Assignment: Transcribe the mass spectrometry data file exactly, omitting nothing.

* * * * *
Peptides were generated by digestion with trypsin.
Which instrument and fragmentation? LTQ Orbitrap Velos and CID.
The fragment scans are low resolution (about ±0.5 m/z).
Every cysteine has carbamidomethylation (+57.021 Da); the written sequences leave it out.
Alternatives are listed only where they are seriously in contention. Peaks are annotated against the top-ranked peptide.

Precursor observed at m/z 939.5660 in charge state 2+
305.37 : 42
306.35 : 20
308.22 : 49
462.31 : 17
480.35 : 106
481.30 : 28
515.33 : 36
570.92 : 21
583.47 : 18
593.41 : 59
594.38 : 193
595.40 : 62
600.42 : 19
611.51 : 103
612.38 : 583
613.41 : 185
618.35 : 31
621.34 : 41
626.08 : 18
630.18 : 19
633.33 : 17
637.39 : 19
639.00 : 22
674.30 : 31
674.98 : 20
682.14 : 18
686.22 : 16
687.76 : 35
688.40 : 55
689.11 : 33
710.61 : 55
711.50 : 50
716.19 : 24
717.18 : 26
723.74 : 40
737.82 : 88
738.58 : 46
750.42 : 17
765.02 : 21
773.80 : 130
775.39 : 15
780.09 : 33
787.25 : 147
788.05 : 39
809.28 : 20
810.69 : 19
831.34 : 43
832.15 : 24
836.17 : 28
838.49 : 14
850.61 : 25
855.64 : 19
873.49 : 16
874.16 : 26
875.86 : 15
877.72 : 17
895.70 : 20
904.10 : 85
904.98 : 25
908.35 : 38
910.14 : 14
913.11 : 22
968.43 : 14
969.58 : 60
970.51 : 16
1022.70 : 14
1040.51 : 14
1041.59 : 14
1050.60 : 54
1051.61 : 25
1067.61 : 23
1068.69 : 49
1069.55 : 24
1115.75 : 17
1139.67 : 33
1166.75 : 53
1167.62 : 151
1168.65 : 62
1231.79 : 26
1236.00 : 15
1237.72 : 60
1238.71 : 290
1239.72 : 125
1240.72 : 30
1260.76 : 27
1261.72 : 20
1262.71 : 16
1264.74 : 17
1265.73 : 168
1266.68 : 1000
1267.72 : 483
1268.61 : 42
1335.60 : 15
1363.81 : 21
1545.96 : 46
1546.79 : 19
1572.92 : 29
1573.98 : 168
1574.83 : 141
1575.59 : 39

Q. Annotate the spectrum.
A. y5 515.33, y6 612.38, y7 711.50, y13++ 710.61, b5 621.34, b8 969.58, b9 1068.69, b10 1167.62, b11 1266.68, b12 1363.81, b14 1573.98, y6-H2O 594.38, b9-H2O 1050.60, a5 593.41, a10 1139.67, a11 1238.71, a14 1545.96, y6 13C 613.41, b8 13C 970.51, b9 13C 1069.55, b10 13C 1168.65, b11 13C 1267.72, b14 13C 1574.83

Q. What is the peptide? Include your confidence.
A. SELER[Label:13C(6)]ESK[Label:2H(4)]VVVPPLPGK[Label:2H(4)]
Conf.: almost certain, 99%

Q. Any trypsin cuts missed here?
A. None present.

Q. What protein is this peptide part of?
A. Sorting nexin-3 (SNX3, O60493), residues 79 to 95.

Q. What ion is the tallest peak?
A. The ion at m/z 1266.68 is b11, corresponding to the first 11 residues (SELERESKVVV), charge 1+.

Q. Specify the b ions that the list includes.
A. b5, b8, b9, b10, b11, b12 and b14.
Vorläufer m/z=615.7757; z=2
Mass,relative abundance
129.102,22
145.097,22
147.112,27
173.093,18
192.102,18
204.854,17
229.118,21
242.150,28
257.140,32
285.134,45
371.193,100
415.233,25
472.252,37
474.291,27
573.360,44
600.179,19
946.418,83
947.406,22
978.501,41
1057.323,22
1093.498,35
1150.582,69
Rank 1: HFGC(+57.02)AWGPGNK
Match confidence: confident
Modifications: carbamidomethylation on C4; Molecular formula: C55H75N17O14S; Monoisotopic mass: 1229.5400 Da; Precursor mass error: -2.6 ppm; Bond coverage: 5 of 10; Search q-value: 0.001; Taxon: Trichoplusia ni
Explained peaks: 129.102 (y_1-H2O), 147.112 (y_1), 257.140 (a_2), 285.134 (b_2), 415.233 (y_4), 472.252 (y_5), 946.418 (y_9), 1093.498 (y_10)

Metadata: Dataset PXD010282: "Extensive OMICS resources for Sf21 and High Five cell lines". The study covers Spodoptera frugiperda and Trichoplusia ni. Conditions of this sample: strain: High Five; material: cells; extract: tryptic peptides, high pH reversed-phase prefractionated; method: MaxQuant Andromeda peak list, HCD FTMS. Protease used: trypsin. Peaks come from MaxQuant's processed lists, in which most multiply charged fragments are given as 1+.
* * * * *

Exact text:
Peptides were generated by digestion with trypsin.
Which instrument and fragmentation? LTQ Orbitrap Velos and CID.
The fragment scans are low resolution (about ±0.5 m/z).
Every cysteine has carbamidomethylation (+57.021 Da); the written sequences leave it out.
Alternatives are listed only where they are seriously in contention. Peaks are annotated against the top-ranked peptide.

Precursor observed at m/z 939.5660 in charge state 2+
305.37 : 42
306.35 : 20
308.22 : 49
462.31 : 17
480.35 : 106
481.30 : 28
515.33 : 36
570.92 : 21
583.47 : 18
593.41 : 59
594.38 : 193
595.40 : 62
600.42 : 19
611.51 : 103
612.38 : 583
613.41 : 185
618.35 : 31
621.34 : 41
626.08 : 18
630.18 : 19
633.33 : 17
637.39 : 19
639.00 : 22
674.30 : 31
674.98 : 20
682.14 : 18
686.22 : 16
687.76 : 35
688.40 : 55
689.11 : 33
710.61 : 55
711.50 : 50
716.19 : 24
717.18 : 26
723.74 : 40
737.82 : 88
738.58 : 46
750.42 : 17
765.02 : 21
773.80 : 130
775.39 : 15
780.09 : 33
787.25 : 147
788.05 : 39
809.28 : 20
810.69 : 19
831.34 : 43
832.15 : 24
836.17 : 28
838.49 : 14
850.61 : 25
855.64 : 19
873.49 : 16
874.16 : 26
875.86 : 15
877.72 : 17
895.70 : 20
904.10 : 85
904.98 : 25
908.35 : 38
910.14 : 14
913.11 : 22
968.43 : 14
969.58 : 60
970.51 : 16
1022.70 : 14
1040.51 : 14
1041.59 : 14
1050.60 : 54
1051.61 : 25
1067.61 : 23
1068.69 : 49
1069.55 : 24
1115.75 : 17
1139.67 : 33
1166.75 : 53
1167.62 : 151
1168.65 : 62
1231.79 : 26
1236.00 : 15
1237.72 : 60
1238.71 : 290
1239.72 : 125
1240.72 : 30
1260.76 : 27
1261.72 : 20
1262.71 : 16
1264.74 : 17
1265.73 : 168
1266.68 : 1000
1267.72 : 483
1268.61 : 42
1335.60 : 15
1363.81 : 21
1545.96 : 46
1546.79 : 19
1572.92 : 29
1573.98 : 168
1574.83 : 141
1575.59 : 39

Q. Annotate the spectrum.
A. y5 515.33, y6 612.38, y7 711.50, y13++ 710.61, b5 621.34, b8 969.58, b9 1068.69, b10 1167.62, b11 1266.68, b12 1363.81, b14 1573.98, y6-H2O 594.38, b9-H2O 1050.60, a5 593.41, a10 1139.67, a11 1238.71, a14 1545.96, y6 13C 613.41, b8 13C 970.51, b9 13C 1069.55, b10 13C 1168.65, b11 13C 1267.72, b14 13C 1574.83

Q. What is the peptide? Include your confidence.
A. SELER[Label:13C(6)]ESK[Label:2H(4)]VVVPPLPGK[Label:2H(4)]
Conf.: almost certain, 99%

Q. Any trypsin cuts missed here?
A. None present.

Q. What protein is this peptide part of?
A. Sorting nexin-3 (SNX3, O60493), residues 79 to 95.

Q. What ion is the tallest peak?
A. The ion at m/z 1266.68 is b11, corresponding to the first 11 residues (SELERESKVVV), charge 1+.

Q. Specify the b ions that the list includes.
A. b5, b8, b9, b10, b11, b12 and b14.
Vorläufer m/z=615.7757; z=2
Mass,relative abundance
129.102,22
145.097,22
147.112,27
173.093,18
192.102,18
204.854,17
229.118,21
242.150,28
257.140,32
285.134,45
371.193,100
415.233,25
472.252,37
474.291,27
573.360,44
600.179,19
946.418,83
947.406,22
978.501,41
1057.323,22
1093.498,35
1150.582,69
Rank 1: HFGC(+57.02)AWGPGNK
Match confidence: confident
Modifications: carbamidomethylation on C4; Molecular formula: C55H75N17O14S; Monoisotopic mass: 1229.5400 Da; Precursor mass error: -2.6 ppm; Bond coverage: 5 of 10; Search q-value: 0.001; Taxon: Trichoplusia ni
Explained peaks: 129.102 (y_1-H2O), 147.112 (y_1), 257.140 (a_2), 285.134 (b_2), 415.233 (y_4), 472.252 (y_5), 946.418 (y_9), 1093.498 (y_10)

Metadata: Dataset PXD010282: "Extensive OMICS resources for Sf21 and High Five cell lines". The study covers Spodoptera frugiperda and Trichoplusia ni. Conditions of this sample: strain: High Five; material: cells; extract: tryptic peptides, high pH reversed-phase prefractionated; method: MaxQuant Andromeda peak list, HCD FTMS. Protease used: trypsin. Peaks come from MaxQuant's processed lists, in which most multiply charged fragments are given as 1+.